When I fished next to the shallow-water cover, I caught three-finger-sized crappie. But my buddy who was fishing in the open water at the front of the boat, consistently took more papermouths than me, and his fish averaged 3/4 – 1-1/2 pounds each. “I don’t understand why these fish are out here in open water during this cold front, even though it’s the spring of the year,” I told my friend. He answered, “What you must understand is that, yes, a cold front in the spring will move the crappie off the bank. But if you know where they go, you can be successful catching them. I’ve learned over the years that crappie don’t move far from where they’re planning to spawn. They just swim to deeper water and hold on cover that you can’t always see. There may be a small stump, some roots or some form of cover that you may not even be able to pick-up on your depth finder, 20-30 yards away, from where the fish are spawning. But, if you fish the proper water depth in the area where the fish want to spawn, you may catch the crappie – even when they’re not spawning.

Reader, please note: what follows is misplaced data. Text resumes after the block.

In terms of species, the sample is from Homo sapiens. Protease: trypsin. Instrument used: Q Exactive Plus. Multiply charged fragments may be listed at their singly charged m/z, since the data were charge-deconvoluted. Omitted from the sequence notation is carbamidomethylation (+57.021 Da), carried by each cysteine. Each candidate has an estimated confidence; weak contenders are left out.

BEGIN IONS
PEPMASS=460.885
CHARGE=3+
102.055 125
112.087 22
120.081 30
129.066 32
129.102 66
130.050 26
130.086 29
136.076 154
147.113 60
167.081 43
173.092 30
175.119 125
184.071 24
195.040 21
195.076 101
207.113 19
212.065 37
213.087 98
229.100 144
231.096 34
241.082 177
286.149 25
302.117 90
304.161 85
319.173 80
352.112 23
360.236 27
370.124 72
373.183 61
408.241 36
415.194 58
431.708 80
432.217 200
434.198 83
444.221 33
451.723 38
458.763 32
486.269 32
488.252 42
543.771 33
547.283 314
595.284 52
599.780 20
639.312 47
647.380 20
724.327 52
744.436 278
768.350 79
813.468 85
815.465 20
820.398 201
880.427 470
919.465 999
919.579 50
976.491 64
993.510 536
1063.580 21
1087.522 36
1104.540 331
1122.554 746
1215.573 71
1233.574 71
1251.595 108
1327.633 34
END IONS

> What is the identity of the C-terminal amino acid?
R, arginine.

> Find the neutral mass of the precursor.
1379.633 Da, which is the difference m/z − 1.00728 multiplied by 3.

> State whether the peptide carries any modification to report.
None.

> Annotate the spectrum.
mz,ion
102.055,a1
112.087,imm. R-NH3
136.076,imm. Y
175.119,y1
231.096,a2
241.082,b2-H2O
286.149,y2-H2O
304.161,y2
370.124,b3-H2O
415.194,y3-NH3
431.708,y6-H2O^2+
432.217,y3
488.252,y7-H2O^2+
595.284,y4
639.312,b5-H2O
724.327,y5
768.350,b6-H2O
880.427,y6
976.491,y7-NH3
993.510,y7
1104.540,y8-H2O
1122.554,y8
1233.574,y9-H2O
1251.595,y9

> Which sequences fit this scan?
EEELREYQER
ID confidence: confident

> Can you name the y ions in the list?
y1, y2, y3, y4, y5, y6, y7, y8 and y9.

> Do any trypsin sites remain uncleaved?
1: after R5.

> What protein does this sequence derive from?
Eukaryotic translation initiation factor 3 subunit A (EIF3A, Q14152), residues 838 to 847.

“Many times I’ll use this same tactic, even if a cold front hasn’t moved on the lake during the spawn. Something that many crappie fishermen don’t understand is that not all crappie move into the bank to spawn at the same time. Nor does a crappie spawn out all of her eggs the first time she goes to the bank. Generally, a crappie will make two or three trips to the bank to spawn during the 3-4 weeks of the spawning season. Another factor to remember is that not all crappie spawn in shallow water. Therefore, there always should be some crappie close to the bank but not on the bank during the spawning season.” As I began to investigate how to find deep-water crappie, not only in the spring but at other times of the year, I learned that the most-consistent place to catch crappie at any time of the year is away from the bank.

The Most-Effective Crappie Attractors: